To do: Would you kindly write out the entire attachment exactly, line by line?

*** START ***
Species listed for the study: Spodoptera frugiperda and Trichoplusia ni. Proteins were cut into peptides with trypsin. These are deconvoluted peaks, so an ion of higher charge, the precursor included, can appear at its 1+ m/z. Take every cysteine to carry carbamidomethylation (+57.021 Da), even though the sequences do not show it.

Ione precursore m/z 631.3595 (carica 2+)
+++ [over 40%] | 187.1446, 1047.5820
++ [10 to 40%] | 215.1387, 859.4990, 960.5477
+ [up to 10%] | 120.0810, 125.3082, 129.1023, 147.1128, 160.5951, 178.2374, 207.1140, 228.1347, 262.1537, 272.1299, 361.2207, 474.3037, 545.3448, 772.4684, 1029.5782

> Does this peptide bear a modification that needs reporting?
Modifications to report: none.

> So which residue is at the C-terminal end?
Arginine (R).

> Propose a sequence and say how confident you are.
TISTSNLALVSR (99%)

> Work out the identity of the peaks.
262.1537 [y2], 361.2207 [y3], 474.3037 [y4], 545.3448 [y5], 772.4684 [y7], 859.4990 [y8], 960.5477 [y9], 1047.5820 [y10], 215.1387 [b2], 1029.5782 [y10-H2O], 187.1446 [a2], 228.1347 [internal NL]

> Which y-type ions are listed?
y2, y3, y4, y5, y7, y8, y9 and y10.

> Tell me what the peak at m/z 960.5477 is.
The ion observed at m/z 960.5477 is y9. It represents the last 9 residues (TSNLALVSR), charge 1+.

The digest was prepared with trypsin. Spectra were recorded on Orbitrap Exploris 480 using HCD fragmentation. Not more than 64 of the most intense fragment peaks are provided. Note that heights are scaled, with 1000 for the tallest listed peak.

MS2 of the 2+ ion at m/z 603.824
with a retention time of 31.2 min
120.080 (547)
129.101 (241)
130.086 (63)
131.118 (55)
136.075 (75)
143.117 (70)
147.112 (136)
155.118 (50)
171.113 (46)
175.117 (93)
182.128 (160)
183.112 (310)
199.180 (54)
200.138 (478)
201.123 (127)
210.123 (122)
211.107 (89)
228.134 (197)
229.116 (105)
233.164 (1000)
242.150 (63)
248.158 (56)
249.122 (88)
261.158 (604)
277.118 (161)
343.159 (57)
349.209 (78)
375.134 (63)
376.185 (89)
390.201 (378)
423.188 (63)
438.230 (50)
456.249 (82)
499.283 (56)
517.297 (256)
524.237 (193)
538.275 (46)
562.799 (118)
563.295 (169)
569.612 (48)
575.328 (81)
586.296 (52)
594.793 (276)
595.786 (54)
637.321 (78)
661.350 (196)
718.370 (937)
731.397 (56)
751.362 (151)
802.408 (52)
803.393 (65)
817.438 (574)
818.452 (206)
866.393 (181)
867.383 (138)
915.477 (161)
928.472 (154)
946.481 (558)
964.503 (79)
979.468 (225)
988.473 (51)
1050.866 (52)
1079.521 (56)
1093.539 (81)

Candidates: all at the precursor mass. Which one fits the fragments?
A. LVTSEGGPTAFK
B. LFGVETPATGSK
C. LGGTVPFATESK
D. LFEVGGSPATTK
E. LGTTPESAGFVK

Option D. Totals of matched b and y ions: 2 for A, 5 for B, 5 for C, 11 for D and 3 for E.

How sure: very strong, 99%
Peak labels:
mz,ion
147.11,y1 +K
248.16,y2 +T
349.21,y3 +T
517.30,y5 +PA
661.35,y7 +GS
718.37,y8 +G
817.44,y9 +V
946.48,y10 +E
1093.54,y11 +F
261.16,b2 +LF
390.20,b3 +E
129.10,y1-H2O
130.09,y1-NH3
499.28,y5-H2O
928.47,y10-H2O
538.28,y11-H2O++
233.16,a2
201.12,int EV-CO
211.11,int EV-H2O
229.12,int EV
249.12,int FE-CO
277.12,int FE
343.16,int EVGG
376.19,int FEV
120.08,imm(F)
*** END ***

Species listed for the study: Spodoptera frugiperda and Trichoplusia ni. Proteins were cut into peptides with trypsin. These are deconvoluted peaks, so an ion of higher charge, the precursor included, can appear at its 1+ m/z. Take every cysteine to carry carbamidomethylation (+57.021 Da), even though the sequences do not show it.

Ione precursore m/z 631.3595 (carica 2+)
+++ [over 40%] | 187.1446, 1047.5820
++ [10 to 40%] | 215.1387, 859.4990, 960.5477
+ [up to 10%] | 120.0810, 125.3082, 129.1023, 147.1128, 160.5951, 178.2374, 207.1140, 228.1347, 262.1537, 272.1299, 361.2207, 474.3037, 545.3448, 772.4684, 1029.5782

> Does this peptide bear a modification that needs reporting?
Modifications to report: none.

> So which residue is at the C-terminal end?
Arginine (R).

> Propose a sequence and say how confident you are.
TISTSNLALVSR (99%)

> Work out the identity of the peaks.
262.1537 [y2], 361.2207 [y3], 474.3037 [y4], 545.3448 [y5], 772.4684 [y7], 859.4990 [y8], 960.5477 [y9], 1047.5820 [y10], 215.1387 [b2], 1029.5782 [y10-H2O], 187.1446 [a2], 228.1347 [internal NL]

> Which y-type ions are listed?
y2, y3, y4, y5, y7, y8, y9 and y10.

> Tell me what the peak at m/z 960.5477 is.
The ion observed at m/z 960.5477 is y9. It represents the last 9 residues (TSNLALVSR), charge 1+.

The digest was prepared with trypsin. Spectra were recorded on Orbitrap Exploris 480 using HCD fragmentation. Not more than 64 of the most intense fragment peaks are provided. Note that heights are scaled, with 1000 for the tallest listed peak.

MS2 of the 2+ ion at m/z 603.824
with a retention time of 31.2 min
120.080 (547)
129.101 (241)
130.086 (63)
131.118 (55)
136.075 (75)
143.117 (70)
147.112 (136)
155.118 (50)
171.113 (46)
175.117 (93)
182.128 (160)
183.112 (310)
199.180 (54)
200.138 (478)
201.123 (127)
210.123 (122)
211.107 (89)
228.134 (197)
229.116 (105)
233.164 (1000)
242.150 (63)
248.158 (56)
249.122 (88)
261.158 (604)
277.118 (161)
343.159 (57)
349.209 (78)
375.134 (63)
376.185 (89)
390.201 (378)
423.188 (63)
438.230 (50)
456.249 (82)
499.283 (56)
517.297 (256)
524.237 (193)
538.275 (46)
562.799 (118)
563.295 (169)
569.612 (48)
575.328 (81)
586.296 (52)
594.793 (276)
595.786 (54)
637.321 (78)
661.350 (196)
718.370 (937)
731.397 (56)
751.362 (151)
802.408 (52)
803.393 (65)
817.438 (574)
818.452 (206)
866.393 (181)
867.383 (138)
915.477 (161)
928.472 (154)
946.481 (558)
964.503 (79)
979.468 (225)
988.473 (51)
1050.866 (52)
1079.521 (56)
1093.539 (81)

Candidates: all at the precursor mass. Which one fits the fragments?
A. LVTSEGGPTAFK
B. LFGVETPATGSK
C. LGGTVPFATESK
D. LFEVGGSPATTK
E. LGTTPESAGFVK

Option D. Totals of matched b and y ions: 2 for A, 5 for B, 5 for C, 11 for D and 3 for E.

How sure: very strong, 99%
Peak labels:
mz,ion
147.11,y1 +K
248.16,y2 +T
349.21,y3 +T
517.30,y5 +PA
661.35,y7 +GS
718.37,y8 +G
817.44,y9 +V
946.48,y10 +E
1093.54,y11 +F
261.16,b2 +LF
390.20,b3 +E
129.10,y1-H2O
130.09,y1-NH3
499.28,y5-H2O
928.47,y10-H2O
538.28,y11-H2O++
233.16,a2
201.12,int EV-CO
211.11,int EV-H2O
229.12,int EV
249.12,int FE-CO
277.12,int FE
343.16,int EVGG
376.19,int FEV
120.08,imm(F)